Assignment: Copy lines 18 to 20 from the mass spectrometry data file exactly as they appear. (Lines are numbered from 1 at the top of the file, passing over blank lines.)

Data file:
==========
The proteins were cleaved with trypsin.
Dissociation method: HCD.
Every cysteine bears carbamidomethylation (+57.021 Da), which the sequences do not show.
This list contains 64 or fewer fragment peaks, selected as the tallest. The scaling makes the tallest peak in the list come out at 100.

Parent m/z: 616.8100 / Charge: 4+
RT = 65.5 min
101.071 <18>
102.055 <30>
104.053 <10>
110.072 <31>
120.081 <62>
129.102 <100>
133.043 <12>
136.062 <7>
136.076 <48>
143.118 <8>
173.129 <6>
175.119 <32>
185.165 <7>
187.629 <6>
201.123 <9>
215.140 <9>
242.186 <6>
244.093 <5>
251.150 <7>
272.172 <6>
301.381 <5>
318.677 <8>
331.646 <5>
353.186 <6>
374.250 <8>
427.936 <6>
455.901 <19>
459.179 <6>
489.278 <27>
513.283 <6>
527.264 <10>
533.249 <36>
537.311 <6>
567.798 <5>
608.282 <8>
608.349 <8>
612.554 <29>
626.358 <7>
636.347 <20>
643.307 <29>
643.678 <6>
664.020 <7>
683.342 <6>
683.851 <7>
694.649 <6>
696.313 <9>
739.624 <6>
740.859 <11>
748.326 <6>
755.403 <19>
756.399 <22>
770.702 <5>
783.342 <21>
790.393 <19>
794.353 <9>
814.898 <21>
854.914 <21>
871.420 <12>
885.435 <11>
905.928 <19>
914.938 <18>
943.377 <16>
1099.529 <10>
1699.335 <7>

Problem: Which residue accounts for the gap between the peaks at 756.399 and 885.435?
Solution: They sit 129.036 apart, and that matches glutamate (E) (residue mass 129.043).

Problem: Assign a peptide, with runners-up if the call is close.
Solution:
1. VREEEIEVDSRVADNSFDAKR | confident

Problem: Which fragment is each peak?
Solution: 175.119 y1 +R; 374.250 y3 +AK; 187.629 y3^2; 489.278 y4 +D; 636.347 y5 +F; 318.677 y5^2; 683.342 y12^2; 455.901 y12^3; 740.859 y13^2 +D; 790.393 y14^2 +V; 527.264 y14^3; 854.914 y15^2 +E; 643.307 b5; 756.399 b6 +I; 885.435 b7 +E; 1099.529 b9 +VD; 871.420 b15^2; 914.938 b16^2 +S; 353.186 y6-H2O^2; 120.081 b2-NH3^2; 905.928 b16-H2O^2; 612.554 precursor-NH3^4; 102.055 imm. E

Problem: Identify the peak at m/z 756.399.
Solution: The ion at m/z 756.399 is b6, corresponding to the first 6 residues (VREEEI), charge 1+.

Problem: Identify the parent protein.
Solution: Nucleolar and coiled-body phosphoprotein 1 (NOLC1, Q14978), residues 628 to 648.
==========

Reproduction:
175.119 <32>
185.165 <7>
187.629 <6>